"A valentine to my artistic heroes. This started as another song, with another melody, and in the process of writing a verse, Kathy Scott (my writing partner on this track) said, "it wouldn't be David without Michelangelo," and I said, "WAIT! That's it! That's the chorus!" It was such a brilliant sentence - it was too good to be a verse, it had to be the central concept. The next day, I sat down and wrote the entire song...deeply inspired and excited by the idea that there is no art without the artist. The concept of artistic creativity is so extraordinary and at the same time, incredibly simple. The artists I praise in this song have given us endless gifts."

"This one just flowed out of me, as if it was being channeled. It was such a humbling creative moment, and I feel this may be the song I'm most proud of. I wanted to write a comforting song - the visual could be a soft blanket of clouds that you can float in...something that, for me, recalled the spirit of Jeff Buckley's "Hallelujah"...something to convey a calm, spiritual peace in the face of this complicated life. I sing "at times this world can be so beautiful," but that includes the pain - the pain is beautiful, too, since it's all part of this symphony of life...yeah, bittersweet."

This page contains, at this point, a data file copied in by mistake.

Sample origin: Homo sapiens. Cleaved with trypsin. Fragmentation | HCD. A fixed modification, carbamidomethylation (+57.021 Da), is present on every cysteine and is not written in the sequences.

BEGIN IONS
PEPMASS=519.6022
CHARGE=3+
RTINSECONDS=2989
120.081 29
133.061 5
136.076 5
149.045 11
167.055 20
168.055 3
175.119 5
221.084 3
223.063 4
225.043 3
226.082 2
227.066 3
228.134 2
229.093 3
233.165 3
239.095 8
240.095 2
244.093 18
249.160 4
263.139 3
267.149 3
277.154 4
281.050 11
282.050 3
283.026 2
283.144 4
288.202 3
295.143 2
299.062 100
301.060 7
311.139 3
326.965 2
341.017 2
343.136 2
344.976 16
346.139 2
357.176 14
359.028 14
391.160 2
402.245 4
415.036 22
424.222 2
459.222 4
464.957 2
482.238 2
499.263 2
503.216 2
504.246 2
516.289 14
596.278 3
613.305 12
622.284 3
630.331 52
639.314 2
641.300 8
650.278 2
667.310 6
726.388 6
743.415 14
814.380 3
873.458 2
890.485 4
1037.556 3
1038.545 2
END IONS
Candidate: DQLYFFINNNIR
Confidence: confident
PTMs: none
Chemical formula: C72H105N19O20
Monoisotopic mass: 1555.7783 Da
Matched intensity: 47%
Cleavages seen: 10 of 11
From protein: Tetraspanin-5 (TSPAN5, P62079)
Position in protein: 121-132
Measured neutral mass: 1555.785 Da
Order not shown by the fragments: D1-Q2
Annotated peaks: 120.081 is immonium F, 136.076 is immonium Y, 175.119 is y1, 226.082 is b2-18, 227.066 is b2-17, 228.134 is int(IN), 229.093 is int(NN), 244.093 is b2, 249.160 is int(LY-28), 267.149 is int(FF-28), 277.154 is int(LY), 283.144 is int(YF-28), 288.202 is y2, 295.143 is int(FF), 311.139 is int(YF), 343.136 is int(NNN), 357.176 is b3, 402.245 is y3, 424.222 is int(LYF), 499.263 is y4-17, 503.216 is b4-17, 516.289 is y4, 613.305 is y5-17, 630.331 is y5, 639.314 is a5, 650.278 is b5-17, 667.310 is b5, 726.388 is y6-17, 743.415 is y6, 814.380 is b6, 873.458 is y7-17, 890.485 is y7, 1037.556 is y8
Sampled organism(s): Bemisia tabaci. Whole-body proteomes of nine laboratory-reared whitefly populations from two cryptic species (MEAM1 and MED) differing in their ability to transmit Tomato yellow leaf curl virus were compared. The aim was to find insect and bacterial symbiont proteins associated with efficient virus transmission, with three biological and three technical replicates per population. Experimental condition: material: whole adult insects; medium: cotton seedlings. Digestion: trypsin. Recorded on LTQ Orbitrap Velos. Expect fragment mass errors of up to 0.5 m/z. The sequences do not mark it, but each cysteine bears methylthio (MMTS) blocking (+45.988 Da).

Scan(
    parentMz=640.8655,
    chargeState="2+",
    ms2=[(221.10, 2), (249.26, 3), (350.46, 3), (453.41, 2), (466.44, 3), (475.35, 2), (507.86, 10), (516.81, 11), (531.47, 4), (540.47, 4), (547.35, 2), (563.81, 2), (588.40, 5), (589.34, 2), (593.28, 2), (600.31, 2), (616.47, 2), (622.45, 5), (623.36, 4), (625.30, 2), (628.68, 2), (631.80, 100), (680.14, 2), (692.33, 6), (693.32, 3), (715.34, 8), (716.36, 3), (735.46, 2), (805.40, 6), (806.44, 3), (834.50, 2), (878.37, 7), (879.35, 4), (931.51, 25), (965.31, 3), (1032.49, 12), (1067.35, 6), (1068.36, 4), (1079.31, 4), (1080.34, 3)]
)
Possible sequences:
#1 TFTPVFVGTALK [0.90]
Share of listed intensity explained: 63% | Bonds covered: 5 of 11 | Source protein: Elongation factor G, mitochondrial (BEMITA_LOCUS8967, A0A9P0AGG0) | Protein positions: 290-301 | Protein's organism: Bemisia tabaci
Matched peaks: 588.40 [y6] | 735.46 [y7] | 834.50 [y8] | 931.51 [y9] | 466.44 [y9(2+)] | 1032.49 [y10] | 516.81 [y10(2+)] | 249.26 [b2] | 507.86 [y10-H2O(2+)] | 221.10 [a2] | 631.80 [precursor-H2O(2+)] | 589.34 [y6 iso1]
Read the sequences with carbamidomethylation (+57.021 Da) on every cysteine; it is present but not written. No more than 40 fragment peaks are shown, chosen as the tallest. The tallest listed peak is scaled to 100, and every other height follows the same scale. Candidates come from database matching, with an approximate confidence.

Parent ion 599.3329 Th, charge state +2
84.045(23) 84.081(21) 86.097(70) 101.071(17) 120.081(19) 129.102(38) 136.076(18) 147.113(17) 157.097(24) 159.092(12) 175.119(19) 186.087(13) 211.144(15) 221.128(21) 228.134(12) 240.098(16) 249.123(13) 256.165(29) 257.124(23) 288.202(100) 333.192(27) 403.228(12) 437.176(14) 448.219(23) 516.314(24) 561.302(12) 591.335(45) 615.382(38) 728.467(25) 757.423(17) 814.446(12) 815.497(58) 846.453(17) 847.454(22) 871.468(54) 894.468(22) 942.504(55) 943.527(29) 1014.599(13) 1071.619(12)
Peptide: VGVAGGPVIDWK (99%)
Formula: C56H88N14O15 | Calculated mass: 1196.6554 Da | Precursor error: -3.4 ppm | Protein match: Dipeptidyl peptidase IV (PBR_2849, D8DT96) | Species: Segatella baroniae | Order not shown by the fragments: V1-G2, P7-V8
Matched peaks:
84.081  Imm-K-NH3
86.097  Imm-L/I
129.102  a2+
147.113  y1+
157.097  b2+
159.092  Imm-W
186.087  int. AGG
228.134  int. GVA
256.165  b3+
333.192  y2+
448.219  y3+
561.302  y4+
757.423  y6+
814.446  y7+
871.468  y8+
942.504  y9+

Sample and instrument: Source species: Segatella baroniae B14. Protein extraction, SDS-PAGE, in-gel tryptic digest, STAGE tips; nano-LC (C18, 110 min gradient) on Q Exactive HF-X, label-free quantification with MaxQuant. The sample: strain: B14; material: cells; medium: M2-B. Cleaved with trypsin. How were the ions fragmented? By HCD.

"Someone comes along and breaks you all apart, and then leaves you missing a piece you can't survive without. Relationships change us forever. We're never the same -- we morph every time we love and lose someone. The falsetto in my voice is an intentional representation of the highs and lows of this ride. There's an eerie, urgent feeling...dark and dramatic, because the emotion in loss is inherently over the top."

"This was written at a time when I felt bombarded by people's opinions about how I should present myself as an artist - and as a human being, really. We're 'on' so much of the time, and it struck me that the times resting between those moments are usually the most honest and beautiful. I also thought about my happiest moments, at home in my pajamas, and with that, it turned into a love song. If there's any song that captures how I truly feel inside, it's 'Poses'. And I love what Jeff brought to the table on this song -- he really stripped it to its essence."

SATURN (Appears on Preview EP)